World Rainforest Movement

Brazil: The struggle of the Pataxó indigenous peoples in Bahia

More than a year ago, the Pataxó indigenous peoples re-took an important part of their traditional territory located in the state of Bahia (see WRM Special Bulletin May 2000). Since then, they have been struggling to have their rights recognized by the government, with little support from environmental organizations, many of whom seem to deny them their capacity to manage the forest that rightly belongs to them.

Within such context, it is important to highlight the Brazilian Anthropologic Society’s position, which has recently criticised the Ministry of the Environment for its promotion of projects in the area before the demarcation of the Pataxó’s lands is finalized. In a letter addressed to the government, the Coordinator of the Commission for Indigenous Affairs of the Anthropologic Society –anthropologist Silvio Coelho dos Santos– expressed that “without even knowing the extention and demarcation of the territory traditionally occupied by the Pataxó there cannot be sufficient information on which to base the adequate support to self-sufficiency for the indigenous villages.” This position is extremely important at his moment, when there appears to be a systematic movement against the indigenous presence within conservation areas.

This is the case of the Pataxó, whose traditional territory was declared the Monte Pascoal National Park following their violent expulsion in 1961. After the indigenous people re-took their land in August 1999, the government established a Technical Working Group to carry out the demarcation of the Pataxó areas. However, due to political pressures, the work of the Technical Group was never finalized.

During the period, the Brazilian Environment Institute (IBAMA) tried by all means to remove the indigenous people from the Park. However, as a result of their determination to remain there, IBAMA changed its strategy to project proposals for “sustainable development.” According to the Brazilian Anthropologic Society, the aim of such projects is to generate internal tensions and conflicts among the Pataxó. Silvio Coelho agrees that the existence of important areas of the threatened Mata Atlantica forest in the park fully justifies the presence and responsibility of the Ministry of the Environment for its conservation, but that that is not dependent on formal ownership over the territory. “There is no evidence to believe that this natural heritage is now especially threatened or vulnerable as a result of the occupation of the park by the Pataxó fourteen months ago; on the contrary, the opposite appears to be true.”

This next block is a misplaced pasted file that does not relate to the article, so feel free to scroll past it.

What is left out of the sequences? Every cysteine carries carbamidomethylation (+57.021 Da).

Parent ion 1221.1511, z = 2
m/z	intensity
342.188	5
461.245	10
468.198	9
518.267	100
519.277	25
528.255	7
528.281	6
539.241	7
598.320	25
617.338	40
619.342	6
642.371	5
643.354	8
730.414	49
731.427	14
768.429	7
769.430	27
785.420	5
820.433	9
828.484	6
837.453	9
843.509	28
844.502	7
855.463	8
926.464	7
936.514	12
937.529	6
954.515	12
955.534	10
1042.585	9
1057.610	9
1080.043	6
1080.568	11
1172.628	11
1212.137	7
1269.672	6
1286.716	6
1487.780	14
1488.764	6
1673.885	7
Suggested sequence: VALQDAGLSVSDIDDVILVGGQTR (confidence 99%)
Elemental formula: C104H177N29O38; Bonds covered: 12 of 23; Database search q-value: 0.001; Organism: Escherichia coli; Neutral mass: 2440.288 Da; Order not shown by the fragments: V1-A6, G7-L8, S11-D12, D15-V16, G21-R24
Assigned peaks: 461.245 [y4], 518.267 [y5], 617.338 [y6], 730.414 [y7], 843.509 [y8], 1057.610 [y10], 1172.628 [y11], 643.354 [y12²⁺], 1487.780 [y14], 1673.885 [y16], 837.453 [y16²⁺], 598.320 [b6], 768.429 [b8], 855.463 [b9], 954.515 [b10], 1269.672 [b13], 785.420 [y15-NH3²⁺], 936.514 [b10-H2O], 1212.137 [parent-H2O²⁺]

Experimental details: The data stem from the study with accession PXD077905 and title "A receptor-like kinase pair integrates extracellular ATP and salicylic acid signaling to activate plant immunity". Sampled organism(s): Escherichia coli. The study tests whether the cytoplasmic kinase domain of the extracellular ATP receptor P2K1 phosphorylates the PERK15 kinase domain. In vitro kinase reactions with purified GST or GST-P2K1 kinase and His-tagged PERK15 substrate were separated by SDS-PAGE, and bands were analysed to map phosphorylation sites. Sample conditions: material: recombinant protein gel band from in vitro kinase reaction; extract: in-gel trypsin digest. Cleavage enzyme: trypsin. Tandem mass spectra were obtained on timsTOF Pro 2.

The anthropologist has formally requested the relevant government officials to carry out immediately the studies for the demarcation of the indigenous lands, while at the same time to channel resources “to support the needs of the Pataxó in Monte Pascoal National Park.”

At the same time, other Pataxó living in Bahia are facing problems. On November 29, the military police expelled some 150 Pataxó families which were camping in a 20-hectare area within the municipality of Prado in the state of Bahia. The police action resulted from a legal complaint from two cattle ranchers. The indigenous people were camping there awaiting the finalization of the demarcation of their land at Barra do Caí, from which they had been expelled following the takeover of their land by another cattle rancher.

The Pataxó decided to leave the area peacefully in order to avoid a confrontation and immediately organized a demonstration in town against the police action and FUNAI’s lack of will to finalize the demarcation of the indigenous lands in Barra do Caí.

Five hundred years ago the Portuguese invaded all the indigenous lands in Brazil. Some of them have been now turned back to their legitimate owners, but many are yet to be returned. This is the case of the Pataxó. They need more support to their unequal struggle and the Anthropologic Society’s position constitutes an example to be followed by many Brazilian organizations which have until now not taken sides with the Pataxó’s fair struggle.

Article based on information from CIMI (Conselho Indigenista Missionário), Informe n.º 439, 30/11/00, ‘ABA critica ministério do meio ambiente e pede urgência para a conclusão da demarcação’.